The media can be an influential force around elections, although impartiality of the media during electoral campaigns and after elections is difficult to achieve. Where electoral processes are flawed or outcomes are contested, the media can either exacerbate or help settle disputes, and can influence the likelihood election-related violence. To reach its potential, however, professional and ethical journalism standards need to be raised in the face of increasing political pressures.
Wednesday 25th March 2020, Port Moresby – Transparency International PNG takes this opportunity to provide a timely reminder to Prime Minister James Marape and the Covid-19 Emergency Committee that they have a duty to the public to be vigilant to ensure that corrupt individuals do not attempt to profit from the Government declared Covid-19 state of emergency response.
“Procurement of goods and services during an emergency situation still needs to be subjected to stringent and proper processes. Ensuring these processes are transparent and open to external scrutiny will instill greater public confidence. The gravity of the situation the Government has a duty to proactively disclose this information as the lives of People may depend on their decisions. During a state of emergency partnerships between state, business and civil society are essential to minimizing the prevalence of corruption in our National efforts to mitigate this insidious virus” said Chairman of TIPNG Mr. Peter Aitsi.
“The Government must learn from past mistakes and ensure that there is proper independent oversight of the funding provided for the state of emergency and also a mechanism to receive any complaints from whistle-blowers. If this is not included in Covid-19 planning then the outcome can only be to the detriment of our efforts.”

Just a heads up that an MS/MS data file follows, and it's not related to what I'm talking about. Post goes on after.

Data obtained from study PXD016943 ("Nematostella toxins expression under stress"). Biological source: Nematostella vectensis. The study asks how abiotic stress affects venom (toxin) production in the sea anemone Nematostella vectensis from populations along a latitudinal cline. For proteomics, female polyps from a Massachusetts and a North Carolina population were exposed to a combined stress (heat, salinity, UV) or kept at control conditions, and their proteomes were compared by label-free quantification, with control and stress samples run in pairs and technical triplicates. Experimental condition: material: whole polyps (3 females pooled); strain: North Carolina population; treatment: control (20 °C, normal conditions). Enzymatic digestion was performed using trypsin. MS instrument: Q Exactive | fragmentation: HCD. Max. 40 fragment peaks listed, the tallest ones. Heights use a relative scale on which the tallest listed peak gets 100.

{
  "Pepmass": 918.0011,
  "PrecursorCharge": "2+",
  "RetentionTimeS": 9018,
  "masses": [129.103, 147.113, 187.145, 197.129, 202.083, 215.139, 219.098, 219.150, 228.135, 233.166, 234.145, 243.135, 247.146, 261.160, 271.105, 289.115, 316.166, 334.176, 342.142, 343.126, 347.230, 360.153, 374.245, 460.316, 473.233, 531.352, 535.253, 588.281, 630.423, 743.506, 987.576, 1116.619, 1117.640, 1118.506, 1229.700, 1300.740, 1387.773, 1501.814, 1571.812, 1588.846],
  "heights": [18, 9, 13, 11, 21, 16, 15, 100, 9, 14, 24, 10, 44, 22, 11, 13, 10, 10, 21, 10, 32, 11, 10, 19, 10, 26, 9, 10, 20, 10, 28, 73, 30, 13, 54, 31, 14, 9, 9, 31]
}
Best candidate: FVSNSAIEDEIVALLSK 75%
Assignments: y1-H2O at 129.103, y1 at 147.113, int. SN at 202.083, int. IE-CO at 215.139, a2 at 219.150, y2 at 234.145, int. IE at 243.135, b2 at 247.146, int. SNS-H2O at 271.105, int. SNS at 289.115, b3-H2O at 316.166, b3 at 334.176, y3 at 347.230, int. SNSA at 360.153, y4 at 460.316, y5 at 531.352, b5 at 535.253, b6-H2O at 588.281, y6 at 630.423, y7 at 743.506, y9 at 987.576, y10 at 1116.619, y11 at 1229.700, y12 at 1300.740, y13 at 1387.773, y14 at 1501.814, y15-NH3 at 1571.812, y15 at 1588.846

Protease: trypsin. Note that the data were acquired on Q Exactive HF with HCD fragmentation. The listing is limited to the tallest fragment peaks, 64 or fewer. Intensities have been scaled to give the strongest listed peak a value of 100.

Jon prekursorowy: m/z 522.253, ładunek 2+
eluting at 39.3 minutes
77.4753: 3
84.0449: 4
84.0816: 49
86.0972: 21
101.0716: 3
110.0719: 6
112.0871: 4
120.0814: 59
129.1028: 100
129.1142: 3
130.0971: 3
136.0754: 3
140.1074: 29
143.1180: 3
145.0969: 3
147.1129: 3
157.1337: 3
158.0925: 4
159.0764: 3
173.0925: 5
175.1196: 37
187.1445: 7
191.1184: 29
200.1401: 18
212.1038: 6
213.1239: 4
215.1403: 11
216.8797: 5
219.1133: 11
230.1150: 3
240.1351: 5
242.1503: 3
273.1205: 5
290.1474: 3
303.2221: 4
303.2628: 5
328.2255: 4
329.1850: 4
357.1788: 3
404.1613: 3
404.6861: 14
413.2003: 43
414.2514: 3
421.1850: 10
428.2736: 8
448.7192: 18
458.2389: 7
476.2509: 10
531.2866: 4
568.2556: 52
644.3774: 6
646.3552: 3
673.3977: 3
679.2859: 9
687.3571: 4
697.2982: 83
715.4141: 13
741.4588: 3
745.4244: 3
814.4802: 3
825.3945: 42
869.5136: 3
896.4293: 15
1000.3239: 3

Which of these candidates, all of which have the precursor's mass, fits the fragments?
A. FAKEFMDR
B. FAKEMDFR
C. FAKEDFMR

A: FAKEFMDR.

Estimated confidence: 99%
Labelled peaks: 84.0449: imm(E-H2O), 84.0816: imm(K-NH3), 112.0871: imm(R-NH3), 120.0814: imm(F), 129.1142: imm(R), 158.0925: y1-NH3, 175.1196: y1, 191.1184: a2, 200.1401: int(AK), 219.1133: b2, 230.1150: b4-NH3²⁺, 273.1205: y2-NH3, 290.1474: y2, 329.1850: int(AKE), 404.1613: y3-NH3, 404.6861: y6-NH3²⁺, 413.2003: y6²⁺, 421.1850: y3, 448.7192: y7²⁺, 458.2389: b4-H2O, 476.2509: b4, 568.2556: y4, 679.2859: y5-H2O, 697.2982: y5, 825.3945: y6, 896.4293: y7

Transparency International PNG (TIPNG) is making this call following similar concerns raised in previous emergencies such as the 2018 Highlands earthquake and from the issues around procurement of medical supplies in the Public Accounts Committee (PAC) hearings into Borneo Pacific Pharmaceuticals (BPP) in 2019.
TIPNG was accredited by the Bougainville Referendum Commission (BRC) as a domestic PNG observer group. The TIPNG observation team was comprised of volunteers from: academia, independent constitutional bodies, TIPNG Staff and TIPNG Directors, who possessed relevant knowledge of electoral processes.
The purpose of the observation was to report whether: Bougainvilleans were free to exercise their right to vote, if the Referendum process was fair to all voters; and to see if polling was safe from violence. These observation results fed into an overall assessment as to whether the Referendum outcome credibly reflects the will of Bougainvillean voters.
There were two survey forms that TIPNG observers used in the field: the first survey form, systematically evaluated polling stations and officials; and the second form that collected the views of voters. In total, nine TIPNG observers participated in the field work during the week of polling from 23 to 28 November 2019 in North and Central Bougainville. There were 28 polling places observed and 163 voters interviewed by TIPNG observers.
Quantitative results from both observers and voters demonstrated a high degree of freedom of expression and the exercising of voters’ rights. Additionally, a substantial majority of observers deemed the referendum process was very fair. A sole incident in Central Bougainville and bias of a polling official at one polling place in North Bougainville are not considered to be reflective of the overall high degree of fairness observed.
There were significantly high percentages of reports by TIPNG observers that voters and polling officials were not subject to intimidation or bribery, as recorded by 93% and 71% respectively. These findings were also supported by the voter surveys where 99% of respondents never felt threatened to select a particular option.